Therapist Notes: from Nancy Ballinger
During my many years working with young children and their families as a Marriage and Family Therapist I lamented that there is a shortage of children’s picture books about the death of a parent, especially books that address chemical dependency, physical or mental illness, neglect or abuse in the family. Two Brave Cubs deals with these issues. It is written and illustrated with the intention of providing adults with a tool that invites healing conversation with children about life, death, grief and families
The book is based on a story I wrote for two children and their father 20 years ago in my work as a Hospice children’s bereavement counselor. The mother had died suddenly after many years of being sick and unavailable to her children.
After a call from their grandmother, I began meeting weekly with each child, using art, play therapy and sand tray therapy, to encourage them to express and explore their feelings. Later, a children’s grief group would allow them to connect with other children going through a similar experience. I also met with their father to support and educate him in the grief process.
Finally, knowing the power of metaphorical stories as a way to help children process the issues in their lives, I wrote a simple story to be read with family members or any helping grownup. This story addressed the loss of their mother, validated their grief and let them know they were seen, heard, and understood.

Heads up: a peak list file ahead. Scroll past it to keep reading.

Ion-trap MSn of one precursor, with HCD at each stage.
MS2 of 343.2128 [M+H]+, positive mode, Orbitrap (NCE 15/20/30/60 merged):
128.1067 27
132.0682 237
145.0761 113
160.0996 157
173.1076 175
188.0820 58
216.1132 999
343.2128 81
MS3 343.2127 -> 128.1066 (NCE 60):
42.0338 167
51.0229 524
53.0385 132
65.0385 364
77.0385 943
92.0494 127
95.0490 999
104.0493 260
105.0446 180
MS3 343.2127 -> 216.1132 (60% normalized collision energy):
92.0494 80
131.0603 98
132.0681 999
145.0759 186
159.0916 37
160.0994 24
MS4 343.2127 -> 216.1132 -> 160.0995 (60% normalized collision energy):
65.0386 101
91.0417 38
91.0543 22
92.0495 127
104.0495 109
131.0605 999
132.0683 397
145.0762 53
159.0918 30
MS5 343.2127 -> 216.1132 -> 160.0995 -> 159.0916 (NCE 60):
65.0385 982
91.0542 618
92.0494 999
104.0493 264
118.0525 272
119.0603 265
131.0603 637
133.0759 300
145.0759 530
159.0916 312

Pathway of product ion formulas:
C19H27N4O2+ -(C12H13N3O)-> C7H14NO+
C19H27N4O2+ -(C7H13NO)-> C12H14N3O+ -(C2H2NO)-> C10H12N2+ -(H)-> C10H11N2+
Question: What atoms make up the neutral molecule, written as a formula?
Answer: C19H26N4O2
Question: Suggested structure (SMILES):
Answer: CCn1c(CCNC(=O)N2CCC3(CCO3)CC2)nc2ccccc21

The day I read this story to the children and their father, the little girl said “That’s just like our mommy!” We all breathed a little easier. The healing process had begun.
Well-meaning adults who are coping with their own emotions often assume children are too young to understand death and don’t know how to support them. Children experience deep and profound grief. Each child will react in their own different and unique ways. They may get into trouble at home or school, they may withdraw, becoming inaccessible and depressed or they may have a million questions all in an attempt to get help with their overwhelming feelings of loss.
Don’t hesitate to seek professional help. Like the Two Brave Cubs and their father, families can and do heal from profound loss over time and with the support they need.